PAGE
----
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Offline Bernard C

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« Reply #70 on: June 13, 2006, 02:37:00 PM »
Totally irrelevant, but had you noticed that the seller of the Northwood ice plate is also selling a Bagley Polkadot Jetique Equinox.    Lovely.   I once met the Bagley Polkadot lady, a wonderful experience, rather like meeting royalty.    They did it all by eye, never marking the pieces up.

Bernard C.  8)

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Offline Frank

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« Reply #71 on: June 13, 2006, 03:22:26 PM »
Quote
Who would have thought that vintage Pyrex would acquire dedicated collectors?


Probably all of the Kitchenalia dealers who were active already in collectible Pyrex heyday. Much is marked Pyrex of course as it is one type of glass that cannot be labelled permanently or etched/signed. It can and does get enamelled marks but mostly as part of the mould. Pyrex is also a good example of a glassware where the name was a major part of the marketing message and has since become a generic term for boro-silicate glass to the probable chagrin of Corning.

Interestingly it is also a glass area that in many cases the designers are big names in industrial design - Wagenfeld being the most obvious but on Jena brand 'pyrex'. Even the advertising for Pyrex is highly collectible as it is a good window into changing fashion and the maturation of industrial design in glassware. I suppose the unsung heroes of Pyrex will be the glassmakers who operated the machinery.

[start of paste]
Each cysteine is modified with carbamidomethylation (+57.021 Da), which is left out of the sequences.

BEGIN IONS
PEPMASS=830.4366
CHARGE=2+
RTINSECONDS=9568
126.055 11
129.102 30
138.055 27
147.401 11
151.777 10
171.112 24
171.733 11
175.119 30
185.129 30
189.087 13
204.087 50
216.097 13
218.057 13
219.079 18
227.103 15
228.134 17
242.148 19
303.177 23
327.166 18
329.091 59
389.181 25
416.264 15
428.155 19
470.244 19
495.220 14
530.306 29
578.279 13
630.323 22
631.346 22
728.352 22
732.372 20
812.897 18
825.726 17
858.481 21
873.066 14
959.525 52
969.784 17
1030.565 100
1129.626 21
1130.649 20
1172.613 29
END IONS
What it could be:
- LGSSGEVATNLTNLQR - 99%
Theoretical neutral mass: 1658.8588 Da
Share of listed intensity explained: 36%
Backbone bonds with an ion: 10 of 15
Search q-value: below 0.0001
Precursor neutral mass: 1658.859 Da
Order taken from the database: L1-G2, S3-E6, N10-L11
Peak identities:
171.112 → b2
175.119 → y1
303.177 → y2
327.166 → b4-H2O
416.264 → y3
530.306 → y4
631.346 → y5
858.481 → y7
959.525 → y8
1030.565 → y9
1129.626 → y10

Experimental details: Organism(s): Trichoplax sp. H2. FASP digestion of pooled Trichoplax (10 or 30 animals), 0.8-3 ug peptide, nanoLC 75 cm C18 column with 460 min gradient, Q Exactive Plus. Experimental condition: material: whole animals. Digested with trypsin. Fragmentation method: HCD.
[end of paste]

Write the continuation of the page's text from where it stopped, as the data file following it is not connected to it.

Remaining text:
Frank A.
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Offline Frank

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« Reply #72 on: June 13, 2006, 03:33:04 PM »
Quote from: "Bernard C"
Bagley Polkadot lady


How about a thread giving the account of her for the archive. Unsung hero indeed! But two illustrations of missing credit from one seller :shock:

Certainly not off topic Bernard, we are looking at motivations as well and letting people know how many different people are brought to bear on a piece of glass is highly relevant.
Frank A.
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Offline Paul ADK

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« Reply #73 on: June 13, 2006, 04:06:13 PM »
After five pages of comments I don't know that anything I have to say on this subject will be of any particular value, but I will go ahead and say it anyway.  

Sooner or later, unless destroyed or donated to a museum, all art objects eventually make their way onto or into the secondary market.  Even the most avid and knowledgeable collector does not live forever.

All things being equal, when that event occurs, the object with a verifiable signature/manufacturer's mark will in almost every case, demand a premium.  Look what happens at the great auction houses when two comparable works come up, one signed, with impeccable provenance, the other unsigned, but "in the manner of."  Spectographic analysis, X rays, radio carbon dating, brush-stroke analysis, along with every other test known to mankind, can only disprove or cast doubt. Is it from the hand of the master, or his student?  The potential buyer can never know with certainty, and the price he or she is willing to pay will reflect that nagging doubt.